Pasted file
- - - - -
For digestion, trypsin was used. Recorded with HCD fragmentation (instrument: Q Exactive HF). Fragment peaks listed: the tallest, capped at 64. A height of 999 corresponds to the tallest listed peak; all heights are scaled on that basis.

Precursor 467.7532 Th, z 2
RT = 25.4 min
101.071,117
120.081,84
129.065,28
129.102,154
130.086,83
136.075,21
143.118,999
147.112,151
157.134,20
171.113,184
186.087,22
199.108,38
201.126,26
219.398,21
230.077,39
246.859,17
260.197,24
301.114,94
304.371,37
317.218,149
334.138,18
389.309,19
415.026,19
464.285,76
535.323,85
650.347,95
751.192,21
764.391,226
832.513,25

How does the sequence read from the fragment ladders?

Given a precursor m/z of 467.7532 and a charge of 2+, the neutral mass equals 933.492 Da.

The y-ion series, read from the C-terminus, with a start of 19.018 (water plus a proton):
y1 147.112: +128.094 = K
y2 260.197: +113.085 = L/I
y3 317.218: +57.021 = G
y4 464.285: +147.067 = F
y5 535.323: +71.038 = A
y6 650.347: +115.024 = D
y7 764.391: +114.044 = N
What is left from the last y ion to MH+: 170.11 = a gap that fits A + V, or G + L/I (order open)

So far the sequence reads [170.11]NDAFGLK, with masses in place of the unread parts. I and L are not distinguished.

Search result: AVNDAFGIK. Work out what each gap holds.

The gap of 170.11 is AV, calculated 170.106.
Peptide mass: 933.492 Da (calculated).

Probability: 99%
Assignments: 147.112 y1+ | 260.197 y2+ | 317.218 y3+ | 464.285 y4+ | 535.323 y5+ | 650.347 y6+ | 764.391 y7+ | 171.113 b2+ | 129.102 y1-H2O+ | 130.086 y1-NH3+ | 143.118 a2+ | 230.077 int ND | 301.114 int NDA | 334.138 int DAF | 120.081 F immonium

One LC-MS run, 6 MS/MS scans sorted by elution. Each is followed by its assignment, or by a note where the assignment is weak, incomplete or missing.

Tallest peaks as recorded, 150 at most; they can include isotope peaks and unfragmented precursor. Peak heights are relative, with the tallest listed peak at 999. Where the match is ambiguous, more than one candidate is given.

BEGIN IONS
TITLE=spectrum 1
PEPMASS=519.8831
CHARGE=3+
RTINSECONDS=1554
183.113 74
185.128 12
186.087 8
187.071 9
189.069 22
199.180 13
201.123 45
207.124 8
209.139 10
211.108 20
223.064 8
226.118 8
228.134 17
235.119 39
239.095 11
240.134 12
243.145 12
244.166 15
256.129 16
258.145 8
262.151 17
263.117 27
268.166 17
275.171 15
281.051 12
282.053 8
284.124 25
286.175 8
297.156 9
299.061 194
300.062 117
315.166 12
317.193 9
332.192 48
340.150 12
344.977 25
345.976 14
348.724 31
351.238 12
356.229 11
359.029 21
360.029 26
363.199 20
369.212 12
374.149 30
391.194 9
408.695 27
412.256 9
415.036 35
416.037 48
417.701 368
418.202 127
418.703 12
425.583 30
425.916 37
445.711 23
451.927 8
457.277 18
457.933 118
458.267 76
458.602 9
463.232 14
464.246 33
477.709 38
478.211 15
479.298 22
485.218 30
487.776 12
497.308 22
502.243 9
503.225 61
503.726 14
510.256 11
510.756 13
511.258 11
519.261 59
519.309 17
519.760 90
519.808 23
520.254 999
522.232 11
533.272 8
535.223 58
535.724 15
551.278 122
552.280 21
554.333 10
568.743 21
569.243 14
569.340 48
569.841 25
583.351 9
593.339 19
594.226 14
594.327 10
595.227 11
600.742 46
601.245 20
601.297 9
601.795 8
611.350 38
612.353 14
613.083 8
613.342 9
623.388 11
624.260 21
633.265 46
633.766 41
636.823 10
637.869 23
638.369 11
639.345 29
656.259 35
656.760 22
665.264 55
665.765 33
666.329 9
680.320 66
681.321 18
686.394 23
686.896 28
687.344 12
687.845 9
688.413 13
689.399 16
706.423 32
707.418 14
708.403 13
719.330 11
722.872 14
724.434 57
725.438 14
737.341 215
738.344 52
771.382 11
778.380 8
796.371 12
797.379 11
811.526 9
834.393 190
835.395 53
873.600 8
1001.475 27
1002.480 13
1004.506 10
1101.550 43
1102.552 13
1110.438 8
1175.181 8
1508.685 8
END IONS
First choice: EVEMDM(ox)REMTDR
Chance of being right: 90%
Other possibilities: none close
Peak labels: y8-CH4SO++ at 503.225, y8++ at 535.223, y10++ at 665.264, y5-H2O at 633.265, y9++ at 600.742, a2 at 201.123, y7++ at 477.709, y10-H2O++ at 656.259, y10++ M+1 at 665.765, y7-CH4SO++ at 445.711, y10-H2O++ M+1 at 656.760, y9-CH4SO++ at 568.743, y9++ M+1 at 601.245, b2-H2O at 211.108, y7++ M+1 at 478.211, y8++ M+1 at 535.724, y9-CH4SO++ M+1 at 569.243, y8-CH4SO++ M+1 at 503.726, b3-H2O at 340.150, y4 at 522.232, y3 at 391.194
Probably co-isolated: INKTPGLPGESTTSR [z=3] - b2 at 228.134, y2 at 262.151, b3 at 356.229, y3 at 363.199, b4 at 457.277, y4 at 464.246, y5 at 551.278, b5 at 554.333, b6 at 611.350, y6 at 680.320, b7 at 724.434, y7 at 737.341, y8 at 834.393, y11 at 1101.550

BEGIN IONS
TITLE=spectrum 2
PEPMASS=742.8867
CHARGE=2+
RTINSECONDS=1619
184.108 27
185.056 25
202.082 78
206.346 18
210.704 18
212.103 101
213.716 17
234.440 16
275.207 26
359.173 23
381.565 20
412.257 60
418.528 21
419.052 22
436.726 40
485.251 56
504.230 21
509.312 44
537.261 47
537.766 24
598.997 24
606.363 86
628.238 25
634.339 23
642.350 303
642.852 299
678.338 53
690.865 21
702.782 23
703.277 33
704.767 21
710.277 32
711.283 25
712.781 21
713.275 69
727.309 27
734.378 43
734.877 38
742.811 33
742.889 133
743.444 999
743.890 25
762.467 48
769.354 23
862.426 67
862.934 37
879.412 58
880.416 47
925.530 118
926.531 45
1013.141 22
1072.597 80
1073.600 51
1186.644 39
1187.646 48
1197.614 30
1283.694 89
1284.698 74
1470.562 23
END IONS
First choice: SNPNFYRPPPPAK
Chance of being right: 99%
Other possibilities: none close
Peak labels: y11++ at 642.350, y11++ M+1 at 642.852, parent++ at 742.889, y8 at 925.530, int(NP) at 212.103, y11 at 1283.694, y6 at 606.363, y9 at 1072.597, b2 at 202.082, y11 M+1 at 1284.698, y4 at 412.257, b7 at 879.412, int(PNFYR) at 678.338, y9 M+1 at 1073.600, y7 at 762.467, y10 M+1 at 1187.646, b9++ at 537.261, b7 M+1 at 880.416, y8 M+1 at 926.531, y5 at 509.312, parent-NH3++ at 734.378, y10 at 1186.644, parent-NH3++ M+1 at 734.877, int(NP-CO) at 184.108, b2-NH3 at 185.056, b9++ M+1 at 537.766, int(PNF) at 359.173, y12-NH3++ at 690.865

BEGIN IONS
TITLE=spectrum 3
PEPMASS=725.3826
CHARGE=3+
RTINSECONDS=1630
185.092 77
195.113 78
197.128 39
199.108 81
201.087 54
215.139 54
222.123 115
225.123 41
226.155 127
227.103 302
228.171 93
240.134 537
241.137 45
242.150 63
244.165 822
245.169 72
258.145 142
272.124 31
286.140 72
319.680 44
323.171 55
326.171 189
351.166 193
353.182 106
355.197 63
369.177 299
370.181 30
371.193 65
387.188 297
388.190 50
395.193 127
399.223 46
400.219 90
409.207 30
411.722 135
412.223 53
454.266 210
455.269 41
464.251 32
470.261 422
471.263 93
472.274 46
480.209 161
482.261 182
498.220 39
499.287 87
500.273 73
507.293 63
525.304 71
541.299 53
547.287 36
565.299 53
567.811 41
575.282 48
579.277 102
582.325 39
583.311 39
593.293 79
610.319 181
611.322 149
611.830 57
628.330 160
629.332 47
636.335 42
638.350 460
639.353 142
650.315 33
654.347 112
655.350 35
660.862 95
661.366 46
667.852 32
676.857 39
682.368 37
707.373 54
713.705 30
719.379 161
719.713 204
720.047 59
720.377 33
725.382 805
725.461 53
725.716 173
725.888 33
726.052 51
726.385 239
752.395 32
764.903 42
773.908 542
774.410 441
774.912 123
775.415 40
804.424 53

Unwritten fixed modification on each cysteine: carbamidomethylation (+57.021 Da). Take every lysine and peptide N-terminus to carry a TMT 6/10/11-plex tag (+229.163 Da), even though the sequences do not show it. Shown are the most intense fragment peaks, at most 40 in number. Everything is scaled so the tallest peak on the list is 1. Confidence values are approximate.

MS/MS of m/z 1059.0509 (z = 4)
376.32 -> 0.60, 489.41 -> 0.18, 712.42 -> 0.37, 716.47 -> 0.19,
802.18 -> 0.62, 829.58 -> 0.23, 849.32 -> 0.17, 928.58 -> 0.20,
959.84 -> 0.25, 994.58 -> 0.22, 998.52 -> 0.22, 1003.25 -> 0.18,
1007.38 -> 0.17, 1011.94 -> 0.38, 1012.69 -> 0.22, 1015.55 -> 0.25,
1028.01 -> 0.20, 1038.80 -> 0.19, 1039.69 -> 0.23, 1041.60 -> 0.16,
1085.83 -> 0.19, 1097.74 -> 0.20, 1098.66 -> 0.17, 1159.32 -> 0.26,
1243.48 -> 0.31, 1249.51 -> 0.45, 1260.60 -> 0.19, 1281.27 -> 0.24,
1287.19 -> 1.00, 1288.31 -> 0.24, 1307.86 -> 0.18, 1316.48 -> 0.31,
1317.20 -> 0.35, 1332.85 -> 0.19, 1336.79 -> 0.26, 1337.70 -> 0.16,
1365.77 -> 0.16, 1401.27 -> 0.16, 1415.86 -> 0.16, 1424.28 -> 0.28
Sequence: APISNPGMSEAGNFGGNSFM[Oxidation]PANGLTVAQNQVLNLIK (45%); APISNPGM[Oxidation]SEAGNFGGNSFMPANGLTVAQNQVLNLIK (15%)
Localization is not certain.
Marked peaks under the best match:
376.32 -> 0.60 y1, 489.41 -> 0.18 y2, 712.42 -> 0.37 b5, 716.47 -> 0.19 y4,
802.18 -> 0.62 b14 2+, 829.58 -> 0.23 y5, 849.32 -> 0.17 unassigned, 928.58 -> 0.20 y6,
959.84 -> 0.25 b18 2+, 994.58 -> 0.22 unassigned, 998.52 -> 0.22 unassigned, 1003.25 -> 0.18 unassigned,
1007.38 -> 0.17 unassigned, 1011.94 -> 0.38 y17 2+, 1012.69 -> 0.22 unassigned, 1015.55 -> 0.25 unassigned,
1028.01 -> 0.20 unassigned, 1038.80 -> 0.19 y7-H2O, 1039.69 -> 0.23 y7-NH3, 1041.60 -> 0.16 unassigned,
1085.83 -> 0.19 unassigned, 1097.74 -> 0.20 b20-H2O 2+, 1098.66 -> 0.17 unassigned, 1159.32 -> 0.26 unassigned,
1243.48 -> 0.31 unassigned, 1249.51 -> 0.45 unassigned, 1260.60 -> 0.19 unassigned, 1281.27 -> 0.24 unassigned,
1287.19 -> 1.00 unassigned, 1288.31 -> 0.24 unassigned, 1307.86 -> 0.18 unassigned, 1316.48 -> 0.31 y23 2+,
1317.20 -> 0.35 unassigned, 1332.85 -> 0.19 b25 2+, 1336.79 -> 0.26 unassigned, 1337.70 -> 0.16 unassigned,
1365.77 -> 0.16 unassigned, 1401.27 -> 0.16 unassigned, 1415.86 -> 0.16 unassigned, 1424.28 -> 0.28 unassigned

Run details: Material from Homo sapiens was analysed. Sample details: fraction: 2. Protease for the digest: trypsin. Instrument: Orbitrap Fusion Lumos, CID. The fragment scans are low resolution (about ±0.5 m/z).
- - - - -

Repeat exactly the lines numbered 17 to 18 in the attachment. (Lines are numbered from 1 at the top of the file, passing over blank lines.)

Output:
219.398,21
230.077,39